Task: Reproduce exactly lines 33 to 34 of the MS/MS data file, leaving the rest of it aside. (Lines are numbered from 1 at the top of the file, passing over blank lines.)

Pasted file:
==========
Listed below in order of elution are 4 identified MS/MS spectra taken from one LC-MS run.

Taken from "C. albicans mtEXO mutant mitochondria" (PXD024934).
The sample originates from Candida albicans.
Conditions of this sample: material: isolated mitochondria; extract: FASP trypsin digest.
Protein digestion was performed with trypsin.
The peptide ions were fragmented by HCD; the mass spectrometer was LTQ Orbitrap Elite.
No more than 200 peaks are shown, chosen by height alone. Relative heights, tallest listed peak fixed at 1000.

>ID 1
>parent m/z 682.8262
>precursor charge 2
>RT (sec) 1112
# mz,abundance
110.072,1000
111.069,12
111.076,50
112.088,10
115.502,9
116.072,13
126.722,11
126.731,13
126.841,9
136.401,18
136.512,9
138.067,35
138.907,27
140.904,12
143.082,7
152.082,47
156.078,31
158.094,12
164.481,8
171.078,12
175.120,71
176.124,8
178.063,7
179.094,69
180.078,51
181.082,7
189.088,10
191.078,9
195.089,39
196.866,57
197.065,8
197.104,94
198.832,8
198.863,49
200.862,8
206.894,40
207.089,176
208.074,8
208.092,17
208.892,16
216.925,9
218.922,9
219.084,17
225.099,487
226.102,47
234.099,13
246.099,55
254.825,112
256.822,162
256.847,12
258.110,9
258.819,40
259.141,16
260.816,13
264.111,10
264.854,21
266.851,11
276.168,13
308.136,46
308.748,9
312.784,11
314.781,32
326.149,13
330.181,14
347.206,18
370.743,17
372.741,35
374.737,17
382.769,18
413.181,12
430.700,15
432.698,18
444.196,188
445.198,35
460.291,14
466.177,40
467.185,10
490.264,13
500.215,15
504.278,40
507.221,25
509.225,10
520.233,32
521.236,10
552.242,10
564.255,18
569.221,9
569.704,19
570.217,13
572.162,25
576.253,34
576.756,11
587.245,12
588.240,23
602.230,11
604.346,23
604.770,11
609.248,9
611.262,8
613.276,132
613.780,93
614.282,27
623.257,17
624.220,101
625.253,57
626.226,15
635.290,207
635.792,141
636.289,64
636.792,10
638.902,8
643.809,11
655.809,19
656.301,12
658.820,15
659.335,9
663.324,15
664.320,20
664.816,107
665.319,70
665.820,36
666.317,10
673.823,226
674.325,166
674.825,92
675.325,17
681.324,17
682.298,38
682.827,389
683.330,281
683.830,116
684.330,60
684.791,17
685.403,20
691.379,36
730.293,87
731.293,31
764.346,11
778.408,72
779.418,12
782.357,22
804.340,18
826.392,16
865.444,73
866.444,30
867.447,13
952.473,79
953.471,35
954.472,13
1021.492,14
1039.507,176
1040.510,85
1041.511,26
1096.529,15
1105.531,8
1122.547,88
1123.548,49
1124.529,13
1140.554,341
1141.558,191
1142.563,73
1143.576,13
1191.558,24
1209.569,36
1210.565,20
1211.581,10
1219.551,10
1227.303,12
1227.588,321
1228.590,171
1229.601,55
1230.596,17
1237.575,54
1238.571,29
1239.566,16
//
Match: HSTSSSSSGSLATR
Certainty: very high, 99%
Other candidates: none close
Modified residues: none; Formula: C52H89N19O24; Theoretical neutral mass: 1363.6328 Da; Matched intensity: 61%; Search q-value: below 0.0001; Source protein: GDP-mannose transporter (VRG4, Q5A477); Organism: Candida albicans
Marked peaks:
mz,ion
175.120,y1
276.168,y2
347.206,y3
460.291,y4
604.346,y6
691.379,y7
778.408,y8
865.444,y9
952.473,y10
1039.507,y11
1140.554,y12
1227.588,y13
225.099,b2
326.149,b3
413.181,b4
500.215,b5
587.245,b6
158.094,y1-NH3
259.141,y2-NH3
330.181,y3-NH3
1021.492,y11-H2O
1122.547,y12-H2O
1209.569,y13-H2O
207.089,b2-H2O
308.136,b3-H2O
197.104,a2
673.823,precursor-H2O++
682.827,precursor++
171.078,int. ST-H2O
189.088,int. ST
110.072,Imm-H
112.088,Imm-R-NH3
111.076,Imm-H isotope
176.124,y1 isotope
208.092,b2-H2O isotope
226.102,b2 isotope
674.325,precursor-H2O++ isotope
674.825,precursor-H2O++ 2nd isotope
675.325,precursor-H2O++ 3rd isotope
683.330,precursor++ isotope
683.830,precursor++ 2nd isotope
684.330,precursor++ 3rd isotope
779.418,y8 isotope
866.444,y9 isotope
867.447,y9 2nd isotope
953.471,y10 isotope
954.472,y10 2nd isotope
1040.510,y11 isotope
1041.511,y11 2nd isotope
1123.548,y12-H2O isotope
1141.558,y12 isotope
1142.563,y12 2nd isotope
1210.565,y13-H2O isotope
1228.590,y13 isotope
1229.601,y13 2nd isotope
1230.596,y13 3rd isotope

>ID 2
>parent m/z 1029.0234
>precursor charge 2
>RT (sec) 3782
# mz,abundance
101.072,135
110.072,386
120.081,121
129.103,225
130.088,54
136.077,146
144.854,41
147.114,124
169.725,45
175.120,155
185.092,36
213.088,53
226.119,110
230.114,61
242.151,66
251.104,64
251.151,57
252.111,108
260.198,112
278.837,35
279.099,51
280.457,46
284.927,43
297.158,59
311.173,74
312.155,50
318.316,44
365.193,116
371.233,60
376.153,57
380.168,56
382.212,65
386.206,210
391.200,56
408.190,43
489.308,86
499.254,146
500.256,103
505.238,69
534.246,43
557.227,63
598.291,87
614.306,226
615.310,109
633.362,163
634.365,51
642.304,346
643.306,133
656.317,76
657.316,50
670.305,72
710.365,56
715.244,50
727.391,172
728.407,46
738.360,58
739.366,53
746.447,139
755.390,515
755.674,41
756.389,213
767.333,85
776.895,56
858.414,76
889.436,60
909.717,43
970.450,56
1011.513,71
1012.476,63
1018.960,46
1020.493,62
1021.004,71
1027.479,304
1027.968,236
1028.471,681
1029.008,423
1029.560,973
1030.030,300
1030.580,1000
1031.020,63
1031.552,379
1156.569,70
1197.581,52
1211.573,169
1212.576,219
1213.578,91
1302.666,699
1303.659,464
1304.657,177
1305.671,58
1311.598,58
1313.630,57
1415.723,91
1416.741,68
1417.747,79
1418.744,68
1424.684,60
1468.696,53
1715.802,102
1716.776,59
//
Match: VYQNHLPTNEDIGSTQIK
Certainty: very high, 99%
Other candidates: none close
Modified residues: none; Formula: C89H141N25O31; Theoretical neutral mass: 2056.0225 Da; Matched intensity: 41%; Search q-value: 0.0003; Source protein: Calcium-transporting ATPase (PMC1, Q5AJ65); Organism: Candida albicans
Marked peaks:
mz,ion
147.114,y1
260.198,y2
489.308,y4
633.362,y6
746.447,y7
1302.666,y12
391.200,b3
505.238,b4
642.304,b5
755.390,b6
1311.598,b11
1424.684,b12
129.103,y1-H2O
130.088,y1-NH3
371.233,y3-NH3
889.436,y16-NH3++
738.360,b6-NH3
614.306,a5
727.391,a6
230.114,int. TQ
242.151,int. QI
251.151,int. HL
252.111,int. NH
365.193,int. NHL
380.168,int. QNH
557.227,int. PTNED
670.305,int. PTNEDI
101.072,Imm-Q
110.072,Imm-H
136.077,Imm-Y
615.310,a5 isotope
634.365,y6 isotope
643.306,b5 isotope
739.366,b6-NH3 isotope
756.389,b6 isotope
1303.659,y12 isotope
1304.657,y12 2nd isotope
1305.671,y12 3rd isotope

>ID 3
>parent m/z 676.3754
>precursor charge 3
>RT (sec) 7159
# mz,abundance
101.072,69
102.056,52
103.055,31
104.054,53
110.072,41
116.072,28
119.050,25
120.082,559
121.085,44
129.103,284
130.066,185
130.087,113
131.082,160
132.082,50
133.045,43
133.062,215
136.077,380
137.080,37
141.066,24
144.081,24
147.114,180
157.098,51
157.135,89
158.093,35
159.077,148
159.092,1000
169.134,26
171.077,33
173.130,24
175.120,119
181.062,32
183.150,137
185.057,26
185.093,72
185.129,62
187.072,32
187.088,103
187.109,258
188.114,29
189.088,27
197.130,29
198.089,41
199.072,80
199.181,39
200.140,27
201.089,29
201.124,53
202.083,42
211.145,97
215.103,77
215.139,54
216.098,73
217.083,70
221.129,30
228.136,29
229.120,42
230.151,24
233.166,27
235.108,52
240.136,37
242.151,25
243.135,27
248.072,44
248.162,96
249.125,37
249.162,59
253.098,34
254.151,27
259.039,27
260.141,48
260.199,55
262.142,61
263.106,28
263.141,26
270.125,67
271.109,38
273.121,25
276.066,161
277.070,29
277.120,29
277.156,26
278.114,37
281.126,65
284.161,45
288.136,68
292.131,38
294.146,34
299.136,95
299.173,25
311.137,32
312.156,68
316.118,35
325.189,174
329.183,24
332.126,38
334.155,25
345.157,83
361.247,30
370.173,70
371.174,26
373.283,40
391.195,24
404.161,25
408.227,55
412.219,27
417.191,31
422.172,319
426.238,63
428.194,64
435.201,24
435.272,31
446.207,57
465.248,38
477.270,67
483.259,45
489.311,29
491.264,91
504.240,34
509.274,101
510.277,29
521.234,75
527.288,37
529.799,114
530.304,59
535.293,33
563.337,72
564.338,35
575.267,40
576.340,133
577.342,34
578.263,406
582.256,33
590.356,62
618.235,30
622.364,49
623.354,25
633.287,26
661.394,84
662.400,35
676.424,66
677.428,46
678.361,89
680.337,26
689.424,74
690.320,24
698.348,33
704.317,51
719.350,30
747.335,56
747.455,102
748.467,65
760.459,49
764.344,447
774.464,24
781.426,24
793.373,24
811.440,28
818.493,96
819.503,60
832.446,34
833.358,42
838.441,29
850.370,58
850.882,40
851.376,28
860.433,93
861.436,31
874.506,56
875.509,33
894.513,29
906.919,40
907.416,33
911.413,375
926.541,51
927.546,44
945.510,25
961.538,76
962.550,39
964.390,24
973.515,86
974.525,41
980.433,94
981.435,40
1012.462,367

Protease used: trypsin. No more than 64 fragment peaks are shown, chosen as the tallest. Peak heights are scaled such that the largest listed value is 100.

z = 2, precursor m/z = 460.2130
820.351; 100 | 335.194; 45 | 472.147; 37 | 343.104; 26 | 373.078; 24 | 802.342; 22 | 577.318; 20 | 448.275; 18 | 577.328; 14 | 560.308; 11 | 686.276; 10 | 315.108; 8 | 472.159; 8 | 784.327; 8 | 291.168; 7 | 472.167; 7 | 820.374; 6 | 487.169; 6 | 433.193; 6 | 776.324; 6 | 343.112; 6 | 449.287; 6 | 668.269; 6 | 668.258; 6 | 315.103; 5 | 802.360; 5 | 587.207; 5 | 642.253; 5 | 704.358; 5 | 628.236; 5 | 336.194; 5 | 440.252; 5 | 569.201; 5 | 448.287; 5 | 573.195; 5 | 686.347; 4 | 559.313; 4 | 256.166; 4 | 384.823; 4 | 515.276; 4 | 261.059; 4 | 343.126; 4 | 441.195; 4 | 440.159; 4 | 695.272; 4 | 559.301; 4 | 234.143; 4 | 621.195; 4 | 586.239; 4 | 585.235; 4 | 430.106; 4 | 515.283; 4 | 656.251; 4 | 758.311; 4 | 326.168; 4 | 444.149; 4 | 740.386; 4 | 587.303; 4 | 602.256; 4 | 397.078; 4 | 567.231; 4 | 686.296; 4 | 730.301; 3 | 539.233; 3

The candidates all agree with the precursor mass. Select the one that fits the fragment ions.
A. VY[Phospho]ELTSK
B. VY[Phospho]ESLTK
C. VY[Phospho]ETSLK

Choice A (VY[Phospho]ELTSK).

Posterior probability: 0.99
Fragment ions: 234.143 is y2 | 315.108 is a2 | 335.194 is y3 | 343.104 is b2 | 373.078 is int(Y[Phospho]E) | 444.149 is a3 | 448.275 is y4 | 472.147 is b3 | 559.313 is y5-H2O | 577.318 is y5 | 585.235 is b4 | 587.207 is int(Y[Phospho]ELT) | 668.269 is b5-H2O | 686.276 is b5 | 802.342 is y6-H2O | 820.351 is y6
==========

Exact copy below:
175.120,71
176.124,8